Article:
Mughal Emperor Akbar Had More Than 10 Thousand Cheetahs, Extinct 70 Years Ago; Know Their Interesting History

Noida: Cheetahs had become extinct from the country 70 years ago. Cheetahs were officially declared extinct in India in 1952. With the initiative of PM Modi, 8 cheetahs from Namibia were brought to India. These cheetahs have been kept in the Kuno National Park of Sheopur, Madhya Pradesh. In the coming time, 80 cheetahs will be brought to India from South Africa in three phases.

About 500 years ago there were more than a thousand cheetahs in the country

Divyabhanu Singh, former vice-president of the Bombay Natural History Society, has written a book about cheetahs in the country. The name of this book is – ‘The End of a Trail – The Cheetah in India’. In this book, he told that the presence of cheetahs was seen in the country during the reign of different kings. It is said that during the time of Mughal emperor Akbar, who ruled from 1556 to 1605, there were more than 10 thousand cheetahs in the country.

Even Akbar had many cheetahs. He used them to hunt black deer and gazelle. From then on, cheetahs were kept as pets by the kings. After the Mughal emperor Akbar, his son Jahangir also raised cheetahs for hunting and kept it as a hobby. Jahangir caught 400 deer through cheetahs.

The effect of tying on the fertility of cheetahs

Due to this, the condition of cheetahs was such that they too were kept tied like cows and bulls. The kings did not understand that cheetahs stop breeding by being tied. From here their population started decreasing. In some reports, it has also been claimed that apart from hunting cheetahs, their captivity was one of the main reasons for their extinction.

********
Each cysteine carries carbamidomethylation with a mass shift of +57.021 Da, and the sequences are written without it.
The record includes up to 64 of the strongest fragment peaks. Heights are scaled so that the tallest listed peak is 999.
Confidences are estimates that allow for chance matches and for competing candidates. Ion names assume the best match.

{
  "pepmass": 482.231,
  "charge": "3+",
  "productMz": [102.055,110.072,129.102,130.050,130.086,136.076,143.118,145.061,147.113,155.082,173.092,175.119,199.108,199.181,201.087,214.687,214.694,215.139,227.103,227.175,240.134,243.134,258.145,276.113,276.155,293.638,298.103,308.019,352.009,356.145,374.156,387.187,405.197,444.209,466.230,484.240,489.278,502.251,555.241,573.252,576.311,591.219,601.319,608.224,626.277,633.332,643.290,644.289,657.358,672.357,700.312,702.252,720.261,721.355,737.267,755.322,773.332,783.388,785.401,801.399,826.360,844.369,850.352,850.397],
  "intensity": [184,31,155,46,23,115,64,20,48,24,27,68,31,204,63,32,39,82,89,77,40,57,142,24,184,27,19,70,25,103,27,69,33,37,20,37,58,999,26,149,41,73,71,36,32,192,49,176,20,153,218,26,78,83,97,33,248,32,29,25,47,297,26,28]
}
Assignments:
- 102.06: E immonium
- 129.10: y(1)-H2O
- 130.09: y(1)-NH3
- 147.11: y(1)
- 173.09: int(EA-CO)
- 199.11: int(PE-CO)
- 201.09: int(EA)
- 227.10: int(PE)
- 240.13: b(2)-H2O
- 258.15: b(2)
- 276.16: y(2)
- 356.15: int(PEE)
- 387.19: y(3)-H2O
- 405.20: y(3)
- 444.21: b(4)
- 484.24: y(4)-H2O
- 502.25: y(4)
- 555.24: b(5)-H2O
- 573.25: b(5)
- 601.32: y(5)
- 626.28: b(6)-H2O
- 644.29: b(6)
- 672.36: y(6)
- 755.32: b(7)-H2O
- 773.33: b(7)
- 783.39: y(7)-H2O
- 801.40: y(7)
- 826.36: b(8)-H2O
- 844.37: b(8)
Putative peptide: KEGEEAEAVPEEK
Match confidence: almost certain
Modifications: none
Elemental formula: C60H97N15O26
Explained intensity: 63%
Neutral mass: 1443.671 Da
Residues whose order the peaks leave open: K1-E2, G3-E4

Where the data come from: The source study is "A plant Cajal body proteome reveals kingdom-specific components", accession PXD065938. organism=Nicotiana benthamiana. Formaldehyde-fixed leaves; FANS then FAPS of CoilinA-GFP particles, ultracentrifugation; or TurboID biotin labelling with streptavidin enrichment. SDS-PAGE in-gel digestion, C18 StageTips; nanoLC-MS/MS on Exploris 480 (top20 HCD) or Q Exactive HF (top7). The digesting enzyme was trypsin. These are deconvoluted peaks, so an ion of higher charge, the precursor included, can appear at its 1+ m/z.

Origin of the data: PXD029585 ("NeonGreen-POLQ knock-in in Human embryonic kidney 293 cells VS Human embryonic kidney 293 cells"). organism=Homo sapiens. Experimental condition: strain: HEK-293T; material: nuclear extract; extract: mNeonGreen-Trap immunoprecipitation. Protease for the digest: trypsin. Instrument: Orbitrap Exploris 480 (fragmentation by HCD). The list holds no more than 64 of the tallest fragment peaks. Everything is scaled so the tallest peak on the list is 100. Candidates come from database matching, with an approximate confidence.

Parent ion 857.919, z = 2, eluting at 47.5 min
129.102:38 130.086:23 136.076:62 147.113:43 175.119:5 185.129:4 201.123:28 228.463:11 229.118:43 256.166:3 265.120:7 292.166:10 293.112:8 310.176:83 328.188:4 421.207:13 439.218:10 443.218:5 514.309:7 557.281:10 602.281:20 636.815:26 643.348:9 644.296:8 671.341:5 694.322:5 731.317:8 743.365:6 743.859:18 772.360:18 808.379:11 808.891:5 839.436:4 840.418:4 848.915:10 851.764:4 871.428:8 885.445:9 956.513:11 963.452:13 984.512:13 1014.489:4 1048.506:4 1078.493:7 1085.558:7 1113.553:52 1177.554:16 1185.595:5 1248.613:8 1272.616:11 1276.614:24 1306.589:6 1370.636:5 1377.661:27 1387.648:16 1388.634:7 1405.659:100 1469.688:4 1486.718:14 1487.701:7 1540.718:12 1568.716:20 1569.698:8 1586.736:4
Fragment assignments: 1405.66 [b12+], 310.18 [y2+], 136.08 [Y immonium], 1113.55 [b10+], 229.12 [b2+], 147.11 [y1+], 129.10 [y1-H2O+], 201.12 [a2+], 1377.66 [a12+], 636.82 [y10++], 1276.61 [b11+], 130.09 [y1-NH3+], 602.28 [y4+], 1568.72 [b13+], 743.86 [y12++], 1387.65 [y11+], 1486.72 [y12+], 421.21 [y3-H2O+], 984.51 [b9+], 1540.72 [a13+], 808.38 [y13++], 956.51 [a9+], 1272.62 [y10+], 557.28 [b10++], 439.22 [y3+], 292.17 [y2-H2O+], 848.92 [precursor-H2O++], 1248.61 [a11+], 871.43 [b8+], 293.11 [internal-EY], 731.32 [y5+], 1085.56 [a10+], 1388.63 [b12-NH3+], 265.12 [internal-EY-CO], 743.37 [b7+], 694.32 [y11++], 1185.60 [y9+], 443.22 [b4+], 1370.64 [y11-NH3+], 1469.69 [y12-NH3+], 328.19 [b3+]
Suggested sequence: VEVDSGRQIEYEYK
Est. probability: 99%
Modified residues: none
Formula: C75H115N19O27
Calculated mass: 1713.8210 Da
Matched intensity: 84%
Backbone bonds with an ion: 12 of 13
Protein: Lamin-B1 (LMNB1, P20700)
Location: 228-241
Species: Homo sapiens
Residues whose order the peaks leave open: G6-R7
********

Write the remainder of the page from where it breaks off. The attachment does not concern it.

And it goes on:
By the 20th century, there was a rapid reduction in the number of cheetahs

By the turn of the 20th century, the number of cheetahs in the country had come down to hundreds. Due to this the royals and kings started importing cheetahs. Those days the country was ruled by the British. The British were more interested in hunting lions than cheetahs. The reason for this was that lions are more dangerous and this poses more danger to humans, whereas this was not the case with cheetahs.

That is why the British did not hunt cheetahs but did not take any steps for the protection of cheetahs. However, where the cheetah killed more cattle, the British would keep rewards on them. In those days, people used to get six rupees for killing cubs and 12 rupees for killing adult cheetahs. So gradually the species of cheetahs become extinct.

Cheetahs were brought from Africa for royalty

Some kings even imported them from African countries, in about 200 cheetahs were imported from 1918 to 1945. In 1914, Will Freud, a foreign couple who came from England, came as a guest to Sawai Madho Singh II. He expressed his desire to see the cheetahs. Madho Singh told that now we do not have cheetahs here. On his way to Jaipur, Will Freud promised Maharaj that he would send cheetahs from England for him.

According to the Jaipur Foundation, Will Freud died in England. After this, his wife sent two cheetah cubs to Jaipur in April 1921. Cheetah cubs were sent to Jaipur through the Kavas Jadin firm. The cubs reached Mumbai by sea ship and then they were brought to Jaipur by rail. Five years later a cheetah had died. The second cheetah was kept in the animal house of Ram Niwas Bagh.

Raja of Chhattisgarh hunted 1200 cheetahs alone

Despite this, the hunting of cheetahs continued in the country. Raja Ramanuj Sharan Singh Deo of Ambikapur in Chhattisgarh alone hunted 1200 cheetahs. The last three cheetahs were hunted by the king of Korea, the princely state adjacent to Ambikapur. After the departure of the British from India and the integration of the princely states, along with the reduction in the number of cheetahs in the country, the practice of hunting them also ended.

LP News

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